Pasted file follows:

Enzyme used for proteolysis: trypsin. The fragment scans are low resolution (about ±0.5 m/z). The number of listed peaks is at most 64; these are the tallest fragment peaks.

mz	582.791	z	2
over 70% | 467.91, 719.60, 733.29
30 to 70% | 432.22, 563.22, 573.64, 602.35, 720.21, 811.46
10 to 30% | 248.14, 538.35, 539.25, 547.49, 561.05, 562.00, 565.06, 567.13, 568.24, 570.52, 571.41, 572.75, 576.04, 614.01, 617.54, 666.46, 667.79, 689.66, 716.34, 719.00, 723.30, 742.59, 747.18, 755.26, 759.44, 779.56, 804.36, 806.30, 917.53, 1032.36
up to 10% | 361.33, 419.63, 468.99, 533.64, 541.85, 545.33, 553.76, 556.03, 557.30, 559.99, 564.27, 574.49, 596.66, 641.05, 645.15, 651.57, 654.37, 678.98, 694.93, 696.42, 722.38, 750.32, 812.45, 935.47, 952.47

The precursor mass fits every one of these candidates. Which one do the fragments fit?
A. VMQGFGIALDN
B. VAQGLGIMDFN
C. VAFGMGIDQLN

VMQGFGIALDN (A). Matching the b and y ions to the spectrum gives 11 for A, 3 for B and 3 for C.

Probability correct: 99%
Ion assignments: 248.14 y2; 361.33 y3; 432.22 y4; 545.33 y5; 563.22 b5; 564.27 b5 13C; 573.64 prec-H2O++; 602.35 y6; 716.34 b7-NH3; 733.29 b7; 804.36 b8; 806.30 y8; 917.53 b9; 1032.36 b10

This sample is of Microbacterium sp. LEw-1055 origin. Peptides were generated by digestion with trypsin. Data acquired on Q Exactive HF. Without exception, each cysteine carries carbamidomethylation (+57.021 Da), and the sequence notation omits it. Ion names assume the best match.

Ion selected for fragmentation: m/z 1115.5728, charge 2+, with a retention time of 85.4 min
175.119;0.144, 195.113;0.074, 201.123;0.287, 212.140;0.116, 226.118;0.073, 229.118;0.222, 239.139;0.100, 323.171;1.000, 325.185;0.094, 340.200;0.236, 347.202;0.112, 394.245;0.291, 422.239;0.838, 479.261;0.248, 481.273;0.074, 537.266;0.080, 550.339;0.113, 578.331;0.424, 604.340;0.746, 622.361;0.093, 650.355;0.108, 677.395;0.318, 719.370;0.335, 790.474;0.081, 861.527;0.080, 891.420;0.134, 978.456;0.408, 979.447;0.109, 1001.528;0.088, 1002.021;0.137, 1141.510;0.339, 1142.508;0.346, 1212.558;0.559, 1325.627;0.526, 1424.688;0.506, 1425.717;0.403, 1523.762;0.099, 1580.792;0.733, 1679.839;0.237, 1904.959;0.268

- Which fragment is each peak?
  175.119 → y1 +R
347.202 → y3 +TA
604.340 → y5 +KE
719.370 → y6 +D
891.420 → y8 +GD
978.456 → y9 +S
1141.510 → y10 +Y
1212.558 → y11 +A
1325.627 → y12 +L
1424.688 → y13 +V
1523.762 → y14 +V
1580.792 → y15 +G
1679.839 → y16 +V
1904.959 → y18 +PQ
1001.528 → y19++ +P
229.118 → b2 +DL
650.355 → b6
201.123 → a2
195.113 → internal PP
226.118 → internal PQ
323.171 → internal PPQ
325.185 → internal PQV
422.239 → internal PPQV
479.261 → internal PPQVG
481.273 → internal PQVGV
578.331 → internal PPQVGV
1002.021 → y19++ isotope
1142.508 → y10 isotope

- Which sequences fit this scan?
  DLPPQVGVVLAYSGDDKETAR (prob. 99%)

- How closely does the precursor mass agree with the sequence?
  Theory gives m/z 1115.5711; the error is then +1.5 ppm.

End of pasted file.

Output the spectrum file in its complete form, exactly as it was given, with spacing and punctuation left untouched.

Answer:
Enzyme used for proteolysis: trypsin. The fragment scans are low resolution (about ±0.5 m/z). The number of listed peaks is at most 64; these are the tallest fragment peaks.

mz	582.791	z	2
over 70% | 467.91, 719.60, 733.29
30 to 70% | 432.22, 563.22, 573.64, 602.35, 720.21, 811.46
10 to 30% | 248.14, 538.35, 539.25, 547.49, 561.05, 562.00, 565.06, 567.13, 568.24, 570.52, 571.41, 572.75, 576.04, 614.01, 617.54, 666.46, 667.79, 689.66, 716.34, 719.00, 723.30, 742.59, 747.18, 755.26, 759.44, 779.56, 804.36, 806.30, 917.53, 1032.36
up to 10% | 361.33, 419.63, 468.99, 533.64, 541.85, 545.33, 553.76, 556.03, 557.30, 559.99, 564.27, 574.49, 596.66, 641.05, 645.15, 651.57, 654.37, 678.98, 694.93, 696.42, 722.38, 750.32, 812.45, 935.47, 952.47

The precursor mass fits every one of these candidates. Which one do the fragments fit?
A. VMQGFGIALDN
B. VAQGLGIMDFN
C. VAFGMGIDQLN

VMQGFGIALDN (A). Matching the b and y ions to the spectrum gives 11 for A, 3 for B and 3 for C.

Probability correct: 99%
Ion assignments: 248.14 y2; 361.33 y3; 432.22 y4; 545.33 y5; 563.22 b5; 564.27 b5 13C; 573.64 prec-H2O++; 602.35 y6; 716.34 b7-NH3; 733.29 b7; 804.36 b8; 806.30 y8; 917.53 b9; 1032.36 b10

This sample is of Microbacterium sp. LEw-1055 origin. Peptides were generated by digestion with trypsin. Data acquired on Q Exactive HF. Without exception, each cysteine carries carbamidomethylation (+57.021 Da), and the sequence notation omits it. Ion names assume the best match.

Ion selected for fragmentation: m/z 1115.5728, charge 2+, with a retention time of 85.4 min
175.119;0.144, 195.113;0.074, 201.123;0.287, 212.140;0.116, 226.118;0.073, 229.118;0.222, 239.139;0.100, 323.171;1.000, 325.185;0.094, 340.200;0.236, 347.202;0.112, 394.245;0.291, 422.239;0.838, 479.261;0.248, 481.273;0.074, 537.266;0.080, 550.339;0.113, 578.331;0.424, 604.340;0.746, 622.361;0.093, 650.355;0.108, 677.395;0.318, 719.370;0.335, 790.474;0.081, 861.527;0.080, 891.420;0.134, 978.456;0.408, 979.447;0.109, 1001.528;0.088, 1002.021;0.137, 1141.510;0.339, 1142.508;0.346, 1212.558;0.559, 1325.627;0.526, 1424.688;0.506, 1425.717;0.403, 1523.762;0.099, 1580.792;0.733, 1679.839;0.237, 1904.959;0.268

- Which fragment is each peak?
  175.119 → y1 +R
347.202 → y3 +TA
604.340 → y5 +KE
719.370 → y6 +D
891.420 → y8 +GD
978.456 → y9 +S
1141.510 → y10 +Y
1212.558 → y11 +A
1325.627 → y12 +L
1424.688 → y13 +V
1523.762 → y14 +V
1580.792 → y15 +G
1679.839 → y16 +V
1904.959 → y18 +PQ
1001.528 → y19++ +P
229.118 → b2 +DL
650.355 → b6
201.123 → a2
195.113 → internal PP
226.118 → internal PQ
323.171 → internal PPQ
325.185 → internal PQV
422.239 → internal PPQV
479.261 → internal PPQVG
481.273 → internal PQVGV
578.331 → internal PPQVGV
1002.021 → y19++ isotope
1142.508 → y10 isotope

- Which sequences fit this scan?
  DLPPQVGVVLAYSGDDKETAR (prob. 99%)

- How closely does the precursor mass agree with the sequence?
  Theory gives m/z 1115.5711; the error is then +1.5 ppm.